A Tour of SDSS J103842.59+484917.7
Narrator (April Hobart, CXC): One hundred years ago this month, Albert Einstein published his theory of general relativity, one of the most important scientific achievements in the last century. A key result of Einstein's theory is that matter warps space-time. This means that a massive object can bend the light we see on Earth from very distant objects, say, faraway galaxies. Astronomers have found many examples of this phenomenon, known as "gravitational lensing." Gravitational lensing is more than just a cosmic illusion, however. Instead, gravitational lensing provides astronomers with a way of probing extremely distant galaxies and groups of galaxies in ways that would otherwise be impossible even with the most powerful telescopes.
The latest results from the "Cheshire Cat" group of galaxies show how manifestations of Einstein's 100-year-old theory can lead to new discoveries today. Astronomers have given the group this name because to many it looks like a smiling cat from the famous story of "Alice in Wonderland." In a twist that perhaps Lewis Carroll could appreciate, some of the feline features in this cosmic Cheshire Cat are actually distant galaxies whose light has been stretched and bent by the large amounts of mass in the system.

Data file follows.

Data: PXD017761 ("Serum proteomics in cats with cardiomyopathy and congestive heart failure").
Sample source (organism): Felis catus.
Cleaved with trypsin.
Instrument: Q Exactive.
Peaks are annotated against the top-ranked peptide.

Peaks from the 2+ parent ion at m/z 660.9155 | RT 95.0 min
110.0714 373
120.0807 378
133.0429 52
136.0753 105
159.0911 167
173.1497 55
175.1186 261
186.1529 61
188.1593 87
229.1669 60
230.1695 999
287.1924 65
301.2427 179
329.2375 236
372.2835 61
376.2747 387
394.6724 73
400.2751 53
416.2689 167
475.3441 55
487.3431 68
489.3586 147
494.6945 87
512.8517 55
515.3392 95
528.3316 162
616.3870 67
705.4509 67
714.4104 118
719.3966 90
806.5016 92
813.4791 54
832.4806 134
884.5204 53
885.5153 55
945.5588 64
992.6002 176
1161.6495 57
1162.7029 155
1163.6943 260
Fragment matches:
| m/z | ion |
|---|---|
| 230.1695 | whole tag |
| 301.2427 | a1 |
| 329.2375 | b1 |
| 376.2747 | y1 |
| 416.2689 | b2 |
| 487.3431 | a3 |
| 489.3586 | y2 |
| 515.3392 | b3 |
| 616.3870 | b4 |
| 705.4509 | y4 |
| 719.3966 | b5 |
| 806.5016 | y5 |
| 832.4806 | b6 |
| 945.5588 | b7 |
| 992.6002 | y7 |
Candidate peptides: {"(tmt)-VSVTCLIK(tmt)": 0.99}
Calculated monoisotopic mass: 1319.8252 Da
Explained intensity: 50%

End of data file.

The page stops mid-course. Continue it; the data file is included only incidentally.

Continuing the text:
Astronomers have studied the Cheshire Cat in optical light from telescopes like the Hubble Space Telescope and the Gemini Observatory on Mauna Kea. They have also used the Chandra X-ray Observatory to study it in higher-energy light. X-rays from Chandra reveal gas in between the galaxies that has been heated to millions of degrees. This superhot gas is evidence that the two eyes of the Cheshire Cat, and the small galaxies associated with them, are racing toward one another at very high speeds. In fact, astronomers estimate that these galaxies will merge in about one billion years. X-ray data also show that the left "eye" of the Cheshire Cat group contains an actively feeding supermassive black hole at the center of the galaxy. Scientists will continue to study this system and others like it to explore all of the ways Einstein's theory from a century ago helps explain our view of the Universe today.